The Federal Reserve Board is about to try to yank the economy out of a descent into deflation and deeper unemployment by intervening in an almost unprecedented fashion--yet where was the debate about the Fed's role? Or what do the morons who are clamoring that the "government is spending too much" plan to do when unemployment continues to damn an entire generation or two to economic and psychological wounds? Oh, I remember: cut taxes and help "small business"...because that has such a great track record of success?

Nancy Pelosi has gotten alot of crap lately. I don't agree with her all the time. But, which other major Democratic national leader has said NO to raising the retirement age to decrease the cost of Social Security to the federal budget? NONE. Not the president, Not Harry Reid. Why were Democrats not campaigning around the country among seniors--who were being lied to by Republicans about the effect of the health care bill--pledging not to increase the retirement age, and pointing out that it would be hard to find a single person who was advocating to increase the retirement age who had ever worked a 9-5 job wage-earning job, or a physical labor job or any job where the ability to finally retire at a reasonable age was not some gold-watch gift or cozy handout but a sign that we live in a society where we can say to people that after almost five decades of work everyone should be able to dial back a bit and take a deep breathe.

In New York state, we have a candidate who will likely be elected governor--a Democrat--who made it a point of pride that if elected, he would take care of those damn public sector unions. Excuse me, which party do I belong to? The party that is willing to make it clear that our fiscal holes have been caused by a looting of the national wealth by a band of plutocrats--and demand that they pay up? Or is it the party where too many candidates are so wrapped up in their singular goal of getting elected to office that they lose any touch with reality?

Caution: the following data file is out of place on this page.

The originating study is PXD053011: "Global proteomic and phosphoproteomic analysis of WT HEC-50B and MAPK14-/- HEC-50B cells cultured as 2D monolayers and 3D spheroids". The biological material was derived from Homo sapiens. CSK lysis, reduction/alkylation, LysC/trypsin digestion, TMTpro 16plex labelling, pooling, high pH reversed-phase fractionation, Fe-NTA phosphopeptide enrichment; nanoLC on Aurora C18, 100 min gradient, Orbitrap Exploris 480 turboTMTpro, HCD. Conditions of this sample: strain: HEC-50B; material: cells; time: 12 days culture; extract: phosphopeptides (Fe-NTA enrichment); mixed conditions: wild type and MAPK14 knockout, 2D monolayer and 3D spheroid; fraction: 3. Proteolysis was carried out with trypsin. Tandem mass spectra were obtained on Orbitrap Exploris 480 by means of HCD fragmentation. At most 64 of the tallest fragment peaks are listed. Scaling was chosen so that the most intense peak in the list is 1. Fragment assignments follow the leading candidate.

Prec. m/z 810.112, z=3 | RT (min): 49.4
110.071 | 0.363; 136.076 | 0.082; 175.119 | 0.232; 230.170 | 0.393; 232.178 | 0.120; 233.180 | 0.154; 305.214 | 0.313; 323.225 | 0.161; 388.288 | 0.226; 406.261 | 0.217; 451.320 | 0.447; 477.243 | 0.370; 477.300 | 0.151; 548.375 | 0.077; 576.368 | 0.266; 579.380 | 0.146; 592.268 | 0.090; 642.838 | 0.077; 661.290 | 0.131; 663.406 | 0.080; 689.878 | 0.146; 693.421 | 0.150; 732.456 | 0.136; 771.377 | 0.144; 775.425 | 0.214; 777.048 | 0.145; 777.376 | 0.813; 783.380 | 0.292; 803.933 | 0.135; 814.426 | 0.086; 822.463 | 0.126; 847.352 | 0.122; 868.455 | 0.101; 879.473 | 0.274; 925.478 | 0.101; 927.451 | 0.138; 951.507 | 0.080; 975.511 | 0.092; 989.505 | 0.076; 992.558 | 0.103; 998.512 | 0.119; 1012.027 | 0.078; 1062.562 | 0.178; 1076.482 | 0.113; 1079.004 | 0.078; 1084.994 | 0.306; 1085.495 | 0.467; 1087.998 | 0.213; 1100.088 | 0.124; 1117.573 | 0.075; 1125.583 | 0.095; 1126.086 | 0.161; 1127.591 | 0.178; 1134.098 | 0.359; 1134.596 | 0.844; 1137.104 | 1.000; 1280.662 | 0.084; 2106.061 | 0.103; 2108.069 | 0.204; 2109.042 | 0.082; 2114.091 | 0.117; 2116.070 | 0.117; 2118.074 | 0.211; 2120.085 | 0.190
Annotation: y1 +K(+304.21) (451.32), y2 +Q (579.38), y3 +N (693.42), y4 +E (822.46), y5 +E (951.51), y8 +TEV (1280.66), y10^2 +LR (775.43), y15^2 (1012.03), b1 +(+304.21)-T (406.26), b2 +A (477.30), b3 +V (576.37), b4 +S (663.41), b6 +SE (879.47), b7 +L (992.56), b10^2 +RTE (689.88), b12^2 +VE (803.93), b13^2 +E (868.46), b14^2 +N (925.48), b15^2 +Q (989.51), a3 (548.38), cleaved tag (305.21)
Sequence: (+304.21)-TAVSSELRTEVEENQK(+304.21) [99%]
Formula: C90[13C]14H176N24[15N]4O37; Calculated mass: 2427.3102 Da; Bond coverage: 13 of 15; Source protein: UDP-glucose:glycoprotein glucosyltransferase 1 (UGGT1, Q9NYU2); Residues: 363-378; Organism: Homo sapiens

And, now, we are going to have to go through a repeat, boring exercise of hearing from the "centrists" that they are the only sensible direction in between the "liberals" and the "conservatives". That is, being "business friendly" and "realistic about entitlements" etc. etc...We already went that route in the 1990s--and we got "free trade", NAFTA, asset bubbles, two immoral wars (it is true, I may be one of the few hold-outs left that does not remember the Clinton Administration in a fond way). Seriously? You want to have that debate again? And ignore the draining of our economic wealth into a few hands. Geez, even David Stockman admits that the top five percent in the country are worth $40 TRILLION.

Oh my god. Where to begin...there is so much work to do.